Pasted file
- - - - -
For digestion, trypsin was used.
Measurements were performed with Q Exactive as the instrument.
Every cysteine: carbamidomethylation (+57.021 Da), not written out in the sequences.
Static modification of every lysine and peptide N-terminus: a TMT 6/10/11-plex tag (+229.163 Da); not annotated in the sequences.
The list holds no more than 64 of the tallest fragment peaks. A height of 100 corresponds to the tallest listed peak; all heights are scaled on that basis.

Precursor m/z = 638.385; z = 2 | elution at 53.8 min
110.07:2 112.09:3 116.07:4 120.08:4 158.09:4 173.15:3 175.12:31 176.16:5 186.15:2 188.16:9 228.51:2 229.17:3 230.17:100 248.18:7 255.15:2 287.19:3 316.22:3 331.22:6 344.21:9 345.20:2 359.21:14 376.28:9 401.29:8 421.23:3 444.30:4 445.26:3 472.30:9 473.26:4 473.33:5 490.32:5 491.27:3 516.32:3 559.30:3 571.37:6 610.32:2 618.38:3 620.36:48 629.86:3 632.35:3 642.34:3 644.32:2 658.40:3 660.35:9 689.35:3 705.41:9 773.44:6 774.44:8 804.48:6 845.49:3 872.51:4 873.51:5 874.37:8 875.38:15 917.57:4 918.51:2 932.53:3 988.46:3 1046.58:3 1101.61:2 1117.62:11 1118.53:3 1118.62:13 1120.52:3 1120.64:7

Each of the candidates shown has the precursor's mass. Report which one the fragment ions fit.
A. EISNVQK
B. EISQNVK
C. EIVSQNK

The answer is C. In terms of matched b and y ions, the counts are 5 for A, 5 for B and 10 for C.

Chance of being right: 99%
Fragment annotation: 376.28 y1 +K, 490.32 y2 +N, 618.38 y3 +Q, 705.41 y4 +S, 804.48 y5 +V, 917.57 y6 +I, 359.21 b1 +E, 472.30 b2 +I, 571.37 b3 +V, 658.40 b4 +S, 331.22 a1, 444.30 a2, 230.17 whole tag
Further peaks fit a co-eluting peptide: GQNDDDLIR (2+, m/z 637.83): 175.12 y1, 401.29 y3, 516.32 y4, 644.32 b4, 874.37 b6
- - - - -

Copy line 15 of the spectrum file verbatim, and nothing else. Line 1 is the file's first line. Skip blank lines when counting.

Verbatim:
Further peaks fit a co-eluting peptide: GQNDDDLIR (2+, m/z 637.83): 175.12 y1, 401.29 y3, 516.32 y4, 644.32 b4, 874.37 b6